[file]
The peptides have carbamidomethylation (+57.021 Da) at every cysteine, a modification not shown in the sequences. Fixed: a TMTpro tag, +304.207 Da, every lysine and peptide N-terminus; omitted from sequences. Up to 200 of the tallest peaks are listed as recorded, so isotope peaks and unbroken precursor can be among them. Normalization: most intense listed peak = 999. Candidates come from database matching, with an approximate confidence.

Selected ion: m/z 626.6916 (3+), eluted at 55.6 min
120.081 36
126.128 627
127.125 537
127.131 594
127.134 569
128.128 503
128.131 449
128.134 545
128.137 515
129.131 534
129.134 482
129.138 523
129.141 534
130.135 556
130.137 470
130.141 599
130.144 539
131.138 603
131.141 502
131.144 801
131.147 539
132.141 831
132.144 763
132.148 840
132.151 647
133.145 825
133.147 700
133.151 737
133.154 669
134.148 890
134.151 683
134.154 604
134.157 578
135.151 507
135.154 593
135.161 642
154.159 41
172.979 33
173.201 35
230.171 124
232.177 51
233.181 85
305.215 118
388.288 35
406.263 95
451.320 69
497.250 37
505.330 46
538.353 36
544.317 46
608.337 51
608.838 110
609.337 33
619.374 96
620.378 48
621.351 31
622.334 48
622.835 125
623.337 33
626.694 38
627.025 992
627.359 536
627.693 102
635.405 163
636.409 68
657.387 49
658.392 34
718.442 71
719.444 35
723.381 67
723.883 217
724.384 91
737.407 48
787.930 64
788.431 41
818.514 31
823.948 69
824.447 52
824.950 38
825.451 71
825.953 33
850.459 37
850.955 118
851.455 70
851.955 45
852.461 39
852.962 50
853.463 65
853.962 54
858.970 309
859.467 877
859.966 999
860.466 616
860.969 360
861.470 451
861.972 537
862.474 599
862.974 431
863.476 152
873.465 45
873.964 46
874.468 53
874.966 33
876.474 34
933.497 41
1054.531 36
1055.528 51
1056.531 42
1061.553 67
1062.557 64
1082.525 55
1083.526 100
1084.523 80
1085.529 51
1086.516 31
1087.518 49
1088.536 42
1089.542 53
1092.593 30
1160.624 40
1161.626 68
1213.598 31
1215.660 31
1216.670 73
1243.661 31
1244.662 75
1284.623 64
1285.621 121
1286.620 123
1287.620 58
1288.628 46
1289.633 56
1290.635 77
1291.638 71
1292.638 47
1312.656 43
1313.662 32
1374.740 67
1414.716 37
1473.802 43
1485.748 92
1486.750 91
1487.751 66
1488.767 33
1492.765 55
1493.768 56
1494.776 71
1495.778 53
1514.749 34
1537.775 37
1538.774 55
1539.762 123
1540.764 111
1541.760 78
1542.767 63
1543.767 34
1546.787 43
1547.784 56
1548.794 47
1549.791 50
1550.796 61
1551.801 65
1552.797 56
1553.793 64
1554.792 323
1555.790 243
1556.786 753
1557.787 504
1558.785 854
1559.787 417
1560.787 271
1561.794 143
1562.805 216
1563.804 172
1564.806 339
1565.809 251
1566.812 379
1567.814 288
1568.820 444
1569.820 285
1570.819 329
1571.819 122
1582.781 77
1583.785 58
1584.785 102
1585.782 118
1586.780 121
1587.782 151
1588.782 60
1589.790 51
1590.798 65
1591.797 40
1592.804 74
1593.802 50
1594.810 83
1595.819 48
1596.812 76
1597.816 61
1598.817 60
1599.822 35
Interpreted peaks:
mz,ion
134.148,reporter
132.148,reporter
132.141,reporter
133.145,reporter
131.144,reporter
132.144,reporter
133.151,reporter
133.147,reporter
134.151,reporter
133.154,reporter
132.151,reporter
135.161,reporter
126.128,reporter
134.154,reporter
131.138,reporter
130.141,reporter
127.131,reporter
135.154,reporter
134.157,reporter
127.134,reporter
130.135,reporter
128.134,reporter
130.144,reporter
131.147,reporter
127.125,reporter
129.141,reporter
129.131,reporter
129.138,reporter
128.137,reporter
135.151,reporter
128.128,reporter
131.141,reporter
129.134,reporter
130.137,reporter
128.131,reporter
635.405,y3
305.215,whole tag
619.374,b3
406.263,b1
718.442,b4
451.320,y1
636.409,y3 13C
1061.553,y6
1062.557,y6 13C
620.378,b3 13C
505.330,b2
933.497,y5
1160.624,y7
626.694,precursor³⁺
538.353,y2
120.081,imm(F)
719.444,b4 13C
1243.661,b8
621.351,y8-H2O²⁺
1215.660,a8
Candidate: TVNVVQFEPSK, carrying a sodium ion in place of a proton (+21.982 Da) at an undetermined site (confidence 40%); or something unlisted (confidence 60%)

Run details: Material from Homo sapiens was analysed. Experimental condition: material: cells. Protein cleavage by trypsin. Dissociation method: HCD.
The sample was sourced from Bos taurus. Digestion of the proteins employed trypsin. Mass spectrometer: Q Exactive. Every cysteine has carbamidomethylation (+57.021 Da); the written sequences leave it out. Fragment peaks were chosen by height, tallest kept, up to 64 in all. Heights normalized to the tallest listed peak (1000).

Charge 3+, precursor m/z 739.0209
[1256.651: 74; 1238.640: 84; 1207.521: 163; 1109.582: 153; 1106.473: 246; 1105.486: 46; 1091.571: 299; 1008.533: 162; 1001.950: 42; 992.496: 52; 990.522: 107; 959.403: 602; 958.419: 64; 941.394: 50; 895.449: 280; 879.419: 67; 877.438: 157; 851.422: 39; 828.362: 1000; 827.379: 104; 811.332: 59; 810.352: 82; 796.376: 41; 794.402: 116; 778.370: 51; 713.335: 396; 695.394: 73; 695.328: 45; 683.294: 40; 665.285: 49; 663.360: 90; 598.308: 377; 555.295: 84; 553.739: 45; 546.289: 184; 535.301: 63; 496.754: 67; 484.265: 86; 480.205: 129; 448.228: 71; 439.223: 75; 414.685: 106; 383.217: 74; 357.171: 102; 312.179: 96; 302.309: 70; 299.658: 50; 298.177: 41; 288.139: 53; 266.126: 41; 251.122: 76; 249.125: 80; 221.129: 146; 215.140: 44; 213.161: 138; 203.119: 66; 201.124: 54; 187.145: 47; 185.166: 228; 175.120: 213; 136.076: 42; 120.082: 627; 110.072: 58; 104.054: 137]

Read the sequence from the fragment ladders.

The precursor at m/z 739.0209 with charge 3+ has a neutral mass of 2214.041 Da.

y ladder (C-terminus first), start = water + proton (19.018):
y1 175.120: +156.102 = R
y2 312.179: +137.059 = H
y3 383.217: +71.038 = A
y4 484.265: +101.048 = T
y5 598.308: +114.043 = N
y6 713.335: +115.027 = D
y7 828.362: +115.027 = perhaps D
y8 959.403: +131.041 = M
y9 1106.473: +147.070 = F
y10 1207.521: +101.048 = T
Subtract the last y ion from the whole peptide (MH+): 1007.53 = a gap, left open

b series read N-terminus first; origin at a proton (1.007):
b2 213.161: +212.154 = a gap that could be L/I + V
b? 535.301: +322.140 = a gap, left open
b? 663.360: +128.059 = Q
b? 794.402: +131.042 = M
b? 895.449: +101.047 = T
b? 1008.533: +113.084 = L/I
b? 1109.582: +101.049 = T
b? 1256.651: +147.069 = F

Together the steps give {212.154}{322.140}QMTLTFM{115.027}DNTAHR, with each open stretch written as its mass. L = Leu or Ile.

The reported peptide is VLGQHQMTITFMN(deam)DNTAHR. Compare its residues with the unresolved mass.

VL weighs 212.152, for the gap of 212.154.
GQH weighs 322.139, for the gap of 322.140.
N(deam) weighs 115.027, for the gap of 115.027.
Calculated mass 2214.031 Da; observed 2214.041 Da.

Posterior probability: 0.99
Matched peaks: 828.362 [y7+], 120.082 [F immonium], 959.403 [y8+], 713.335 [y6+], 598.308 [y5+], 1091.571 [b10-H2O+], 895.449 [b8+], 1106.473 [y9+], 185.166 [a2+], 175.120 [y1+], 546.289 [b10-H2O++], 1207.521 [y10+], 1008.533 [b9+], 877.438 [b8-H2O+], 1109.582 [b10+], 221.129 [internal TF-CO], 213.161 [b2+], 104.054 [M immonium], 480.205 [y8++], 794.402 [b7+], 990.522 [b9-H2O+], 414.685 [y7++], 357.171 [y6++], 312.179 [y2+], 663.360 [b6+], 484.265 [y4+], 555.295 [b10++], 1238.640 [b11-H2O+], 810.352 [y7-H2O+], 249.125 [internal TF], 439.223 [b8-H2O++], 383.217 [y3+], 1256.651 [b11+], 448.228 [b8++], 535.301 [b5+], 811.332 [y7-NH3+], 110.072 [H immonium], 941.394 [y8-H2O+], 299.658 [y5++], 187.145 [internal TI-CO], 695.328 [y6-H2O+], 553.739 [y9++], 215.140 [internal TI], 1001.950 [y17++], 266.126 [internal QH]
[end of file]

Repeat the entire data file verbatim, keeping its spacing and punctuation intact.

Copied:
The peptides have carbamidomethylation (+57.021 Da) at every cysteine, a modification not shown in the sequences. Fixed: a TMTpro tag, +304.207 Da, every lysine and peptide N-terminus; omitted from sequences. Up to 200 of the tallest peaks are listed as recorded, so isotope peaks and unbroken precursor can be among them. Normalization: most intense listed peak = 999. Candidates come from database matching, with an approximate confidence.

Selected ion: m/z 626.6916 (3+), eluted at 55.6 min
120.081 36
126.128 627
127.125 537
127.131 594
127.134 569
128.128 503
128.131 449
128.134 545
128.137 515
129.131 534
129.134 482
129.138 523
129.141 534
130.135 556
130.137 470
130.141 599
130.144 539
131.138 603
131.141 502
131.144 801
131.147 539
132.141 831
132.144 763
132.148 840
132.151 647
133.145 825
133.147 700
133.151 737
133.154 669
134.148 890
134.151 683
134.154 604
134.157 578
135.151 507
135.154 593
135.161 642
154.159 41
172.979 33
173.201 35
230.171 124
232.177 51
233.181 85
305.215 118
388.288 35
406.263 95
451.320 69
497.250 37
505.330 46
538.353 36
544.317 46
608.337 51
608.838 110
609.337 33
619.374 96
620.378 48
621.351 31
622.334 48
622.835 125
623.337 33
626.694 38
627.025 992
627.359 536
627.693 102
635.405 163
636.409 68
657.387 49
658.392 34
718.442 71
719.444 35
723.381 67
723.883 217
724.384 91
737.407 48
787.930 64
788.431 41
818.514 31
823.948 69
824.447 52
824.950 38
825.451 71
825.953 33
850.459 37
850.955 118
851.455 70
851.955 45
852.461 39
852.962 50
853.463 65
853.962 54
858.970 309
859.467 877
859.966 999
860.466 616
860.969 360
861.470 451
861.972 537
862.474 599
862.974 431
863.476 152
873.465 45
873.964 46
874.468 53
874.966 33
876.474 34
933.497 41
1054.531 36
1055.528 51
1056.531 42
1061.553 67
1062.557 64
1082.525 55
1083.526 100
1084.523 80
1085.529 51
1086.516 31
1087.518 49
1088.536 42
1089.542 53
1092.593 30
1160.624 40
1161.626 68
1213.598 31
1215.660 31
1216.670 73
1243.661 31
1244.662 75
1284.623 64
1285.621 121
1286.620 123
1287.620 58
1288.628 46
1289.633 56
1290.635 77
1291.638 71
1292.638 47
1312.656 43
1313.662 32
1374.740 67
1414.716 37
1473.802 43
1485.748 92
1486.750 91
1487.751 66
1488.767 33
1492.765 55
1493.768 56
1494.776 71
1495.778 53
1514.749 34
1537.775 37
1538.774 55
1539.762 123
1540.764 111
1541.760 78
1542.767 63
1543.767 34
1546.787 43
1547.784 56
1548.794 47
1549.791 50
1550.796 61
1551.801 65
1552.797 56
1553.793 64
1554.792 323
1555.790 243
1556.786 753
1557.787 504
1558.785 854
1559.787 417
1560.787 271
1561.794 143
1562.805 216
1563.804 172
1564.806 339
1565.809 251
1566.812 379
1567.814 288
1568.820 444
1569.820 285
1570.819 329
1571.819 122
1582.781 77
1583.785 58
1584.785 102
1585.782 118
1586.780 121
1587.782 151
1588.782 60
1589.790 51
1590.798 65
1591.797 40
1592.804 74
1593.802 50
1594.810 83
1595.819 48
1596.812 76
1597.816 61
1598.817 60
1599.822 35
Interpreted peaks:
mz,ion
134.148,reporter
132.148,reporter
132.141,reporter
133.145,reporter
131.144,reporter
132.144,reporter
133.151,reporter
133.147,reporter
134.151,reporter
133.154,reporter
132.151,reporter
135.161,reporter
126.128,reporter
134.154,reporter
131.138,reporter
130.141,reporter
127.131,reporter
135.154,reporter
134.157,reporter
127.134,reporter
130.135,reporter
128.134,reporter
130.144,reporter
131.147,reporter
127.125,reporter
129.141,reporter
129.131,reporter
129.138,reporter
128.137,reporter
135.151,reporter
128.128,reporter
131.141,reporter
129.134,reporter
130.137,reporter
128.131,reporter
635.405,y3
305.215,whole tag
619.374,b3
406.263,b1
718.442,b4
451.320,y1
636.409,y3 13C
1061.553,y6
1062.557,y6 13C
620.378,b3 13C
505.330,b2
933.497,y5
1160.624,y7
626.694,precursor³⁺
538.353,y2
120.081,imm(F)
719.444,b4 13C
1243.661,b8
621.351,y8-H2O²⁺
1215.660,a8
Candidate: TVNVVQFEPSK, carrying a sodium ion in place of a proton (+21.982 Da) at an undetermined site (confidence 40%); or something unlisted (confidence 60%)

Run details: Material from Homo sapiens was analysed. Experimental condition: material: cells. Protein cleavage by trypsin. Dissociation method: HCD.
The sample was sourced from Bos taurus. Digestion of the proteins employed trypsin. Mass spectrometer: Q Exactive. Every cysteine has carbamidomethylation (+57.021 Da); the written sequences leave it out. Fragment peaks were chosen by height, tallest kept, up to 64 in all. Heights normalized to the tallest listed peak (1000).

Charge 3+, precursor m/z 739.0209
[1256.651: 74; 1238.640: 84; 1207.521: 163; 1109.582: 153; 1106.473: 246; 1105.486: 46; 1091.571: 299; 1008.533: 162; 1001.950: 42; 992.496: 52; 990.522: 107; 959.403: 602; 958.419: 64; 941.394: 50; 895.449: 280; 879.419: 67; 877.438: 157; 851.422: 39; 828.362: 1000; 827.379: 104; 811.332: 59; 810.352: 82; 796.376: 41; 794.402: 116; 778.370: 51; 713.335: 396; 695.394: 73; 695.328: 45; 683.294: 40; 665.285: 49; 663.360: 90; 598.308: 377; 555.295: 84; 553.739: 45; 546.289: 184; 535.301: 63; 496.754: 67; 484.265: 86; 480.205: 129; 448.228: 71; 439.223: 75; 414.685: 106; 383.217: 74; 357.171: 102; 312.179: 96; 302.309: 70; 299.658: 50; 298.177: 41; 288.139: 53; 266.126: 41; 251.122: 76; 249.125: 80; 221.129: 146; 215.140: 44; 213.161: 138; 203.119: 66; 201.124: 54; 187.145: 47; 185.166: 228; 175.120: 213; 136.076: 42; 120.082: 627; 110.072: 58; 104.054: 137]

Read the sequence from the fragment ladders.

The precursor at m/z 739.0209 with charge 3+ has a neutral mass of 2214.041 Da.

y ladder (C-terminus first), start = water + proton (19.018):
y1 175.120: +156.102 = R
y2 312.179: +137.059 = H
y3 383.217: +71.038 = A
y4 484.265: +101.048 = T
y5 598.308: +114.043 = N
y6 713.335: +115.027 = D
y7 828.362: +115.027 = perhaps D
y8 959.403: +131.041 = M
y9 1106.473: +147.070 = F
y10 1207.521: +101.048 = T
Subtract the last y ion from the whole peptide (MH+): 1007.53 = a gap, left open

b series read N-terminus first; origin at a proton (1.007):
b2 213.161: +212.154 = a gap that could be L/I + V
b? 535.301: +322.140 = a gap, left open
b? 663.360: +128.059 = Q
b? 794.402: +131.042 = M
b? 895.449: +101.047 = T
b? 1008.533: +113.084 = L/I
b? 1109.582: +101.049 = T
b? 1256.651: +147.069 = F

Together the steps give {212.154}{322.140}QMTLTFM{115.027}DNTAHR, with each open stretch written as its mass. L = Leu or Ile.

The reported peptide is VLGQHQMTITFMN(deam)DNTAHR. Compare its residues with the unresolved mass.

VL weighs 212.152, for the gap of 212.154.
GQH weighs 322.139, for the gap of 322.140.
N(deam) weighs 115.027, for the gap of 115.027.
Calculated mass 2214.031 Da; observed 2214.041 Da.

Posterior probability: 0.99
Matched peaks: 828.362 [y7+], 120.082 [F immonium], 959.403 [y8+], 713.335 [y6+], 598.308 [y5+], 1091.571 [b10-H2O+], 895.449 [b8+], 1106.473 [y9+], 185.166 [a2+], 175.120 [y1+], 546.289 [b10-H2O++], 1207.521 [y10+], 1008.533 [b9+], 877.438 [b8-H2O+], 1109.582 [b10+], 221.129 [internal TF-CO], 213.161 [b2+], 104.054 [M immonium], 480.205 [y8++], 794.402 [b7+], 990.522 [b9-H2O+], 414.685 [y7++], 357.171 [y6++], 312.179 [y2+], 663.360 [b6+], 484.265 [y4+], 555.295 [b10++], 1238.640 [b11-H2O+], 810.352 [y7-H2O+], 249.125 [internal TF], 439.223 [b8-H2O++], 383.217 [y3+], 1256.651 [b11+], 448.228 [b8++], 535.301 [b5+], 811.332 [y7-NH3+], 110.072 [H immonium], 941.394 [y8-H2O+], 299.658 [y5++], 187.145 [internal TI-CO], 695.328 [y6-H2O+], 553.739 [y9++], 215.140 [internal TI], 1001.950 [y17++], 266.126 [internal QH]